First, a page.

He'll also have more help around him this fall with the additions of freshman Josh Malone and junior college transfer Von Pearson. That will give North a lot of room to breathe and roam around the field. It won't make sense for defenses to key on just him this fall.

And that will make North that much more potent for the Vols. We saw flashes of what North could be, and we'll start to see what he really is this fall. That's very good news for the Vols.
Spring practice has concluded for all 14 SEC schools, meaning the start of preseason practice can't be too far away.

But before we flip the page to summer workouts and the rest of the newcomers who'll be arriving in the coming months, let's take a look at those new faces on campus who made the biggest splashes this spring -- junior college transfers and early enrollee true freshmen.

We’ve come up with 10 in the Eastern Division and will unveil 10 more in the West later today.

Here's a look at the East:

[+] EnlargeJosh Malone
Randy Sartin/USA TODAY SportsFreshman wide receiver Josh Malone is one of many new Volunteers that turned heads this spring.
Drew Barker, QB, Kentucky: Even though Patrick Towles played better in the spring game, Barker impressed the Kentucky coaches this spring and heads into the summer right in the thick of the Wildcats' starting quarterback race. True freshman starters at quarterback are rare in the SEC, but Barker is a rare talent.

Duke Dawson, CB, Florida: Florida coach Will Muschamp likes his group of young cornerbacks, and what's not to like with sophomore Vernon Hargreaves III leading the way? Dawson, a true freshman, stepped right in this spring, picked up the system and played well enough that he could be the Gators' starter at the nickel position.

Kenya Dennis, CB, Missouri: With E.J. Gaines departing, the Tigers needed some reinforcements at cornerback. Dennis, a junior college newcomer, showed enough this spring that he could be a key addition in that secondary rotation.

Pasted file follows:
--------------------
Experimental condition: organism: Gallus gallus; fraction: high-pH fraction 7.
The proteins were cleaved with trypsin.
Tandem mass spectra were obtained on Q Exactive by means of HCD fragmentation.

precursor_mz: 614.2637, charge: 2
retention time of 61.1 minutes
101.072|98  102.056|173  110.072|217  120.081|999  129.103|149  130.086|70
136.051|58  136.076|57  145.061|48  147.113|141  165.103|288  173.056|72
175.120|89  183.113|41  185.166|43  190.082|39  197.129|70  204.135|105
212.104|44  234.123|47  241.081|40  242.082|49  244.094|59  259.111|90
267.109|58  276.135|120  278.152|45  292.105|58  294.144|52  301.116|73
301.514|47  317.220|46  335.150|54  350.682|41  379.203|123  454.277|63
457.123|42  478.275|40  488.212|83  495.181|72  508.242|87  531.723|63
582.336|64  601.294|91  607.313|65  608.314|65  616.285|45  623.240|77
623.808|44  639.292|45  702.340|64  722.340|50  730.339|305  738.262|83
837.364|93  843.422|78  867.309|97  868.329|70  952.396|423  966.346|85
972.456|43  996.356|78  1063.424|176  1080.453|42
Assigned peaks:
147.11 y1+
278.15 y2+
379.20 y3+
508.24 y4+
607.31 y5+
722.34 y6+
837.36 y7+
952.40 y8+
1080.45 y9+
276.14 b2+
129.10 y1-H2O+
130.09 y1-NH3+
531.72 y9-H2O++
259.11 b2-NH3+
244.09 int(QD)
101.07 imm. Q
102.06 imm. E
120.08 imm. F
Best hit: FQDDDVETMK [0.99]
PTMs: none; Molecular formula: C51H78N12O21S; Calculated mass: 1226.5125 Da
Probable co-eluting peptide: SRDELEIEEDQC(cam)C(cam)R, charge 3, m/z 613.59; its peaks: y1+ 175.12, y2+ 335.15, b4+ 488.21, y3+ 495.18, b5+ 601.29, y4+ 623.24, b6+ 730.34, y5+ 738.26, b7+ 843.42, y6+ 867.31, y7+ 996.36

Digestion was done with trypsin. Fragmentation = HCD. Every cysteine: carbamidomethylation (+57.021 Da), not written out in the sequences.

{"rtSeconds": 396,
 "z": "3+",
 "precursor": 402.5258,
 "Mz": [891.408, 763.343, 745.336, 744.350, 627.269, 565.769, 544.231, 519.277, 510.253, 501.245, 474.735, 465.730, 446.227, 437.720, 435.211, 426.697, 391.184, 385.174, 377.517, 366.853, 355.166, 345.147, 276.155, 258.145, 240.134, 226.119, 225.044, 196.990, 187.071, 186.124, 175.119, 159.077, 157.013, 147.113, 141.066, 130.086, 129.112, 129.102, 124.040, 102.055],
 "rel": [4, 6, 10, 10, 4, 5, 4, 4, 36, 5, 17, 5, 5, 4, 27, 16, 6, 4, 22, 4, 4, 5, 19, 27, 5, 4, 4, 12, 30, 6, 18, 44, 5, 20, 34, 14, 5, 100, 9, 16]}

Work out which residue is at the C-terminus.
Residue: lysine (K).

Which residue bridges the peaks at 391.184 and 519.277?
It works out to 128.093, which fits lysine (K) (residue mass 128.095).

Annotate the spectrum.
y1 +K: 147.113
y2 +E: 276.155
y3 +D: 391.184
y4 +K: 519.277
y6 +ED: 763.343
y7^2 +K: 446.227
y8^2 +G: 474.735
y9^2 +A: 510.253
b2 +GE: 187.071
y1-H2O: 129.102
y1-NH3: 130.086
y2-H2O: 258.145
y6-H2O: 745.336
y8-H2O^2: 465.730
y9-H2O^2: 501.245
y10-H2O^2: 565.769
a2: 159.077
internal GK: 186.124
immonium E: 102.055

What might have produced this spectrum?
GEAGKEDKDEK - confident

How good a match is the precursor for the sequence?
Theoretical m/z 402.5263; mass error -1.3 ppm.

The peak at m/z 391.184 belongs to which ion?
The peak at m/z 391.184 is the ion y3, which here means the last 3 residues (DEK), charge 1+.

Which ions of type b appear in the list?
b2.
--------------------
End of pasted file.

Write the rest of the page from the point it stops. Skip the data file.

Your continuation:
Jalen Hurd, RB, Tennessee: The Vols have been searching for that go-to running back for several years now. They think they've found him in Hurd, one of the top-rated high school backs in the country last year. The 6-3, 221-pound true freshman showcased power and speed this spring.

C.J. Johnson, DT, Kentucky: The defensive line should be one of the strengths of Kentucky's team next season, and even with the Wildcats losing their top three defensive tackles, they feel good about what Johnson will provide in the middle. Similar to Za'Darius Smith at end last season, Johnson could be the second straight junior college player to make a big impact for the Cats.

Abu Lamin, DT, South Carolina: Not only did the Gamecocks lose Jadeveon Clowney at end, but they also lost Kelcy Quarles at tackle. That's why they went out and got Lamin from junior college, and he proved to be a physical presence inside this spring.

Josh Malone, RB, Tennessee: One of several impressive true freshmen for the Vols, Malone put on a show in the spring game with three touchdown catches. Marquez North didn't have a lot of help last season at receiver. Having a big-play threat like Malone on the other side should only make North more dangerous in 2014.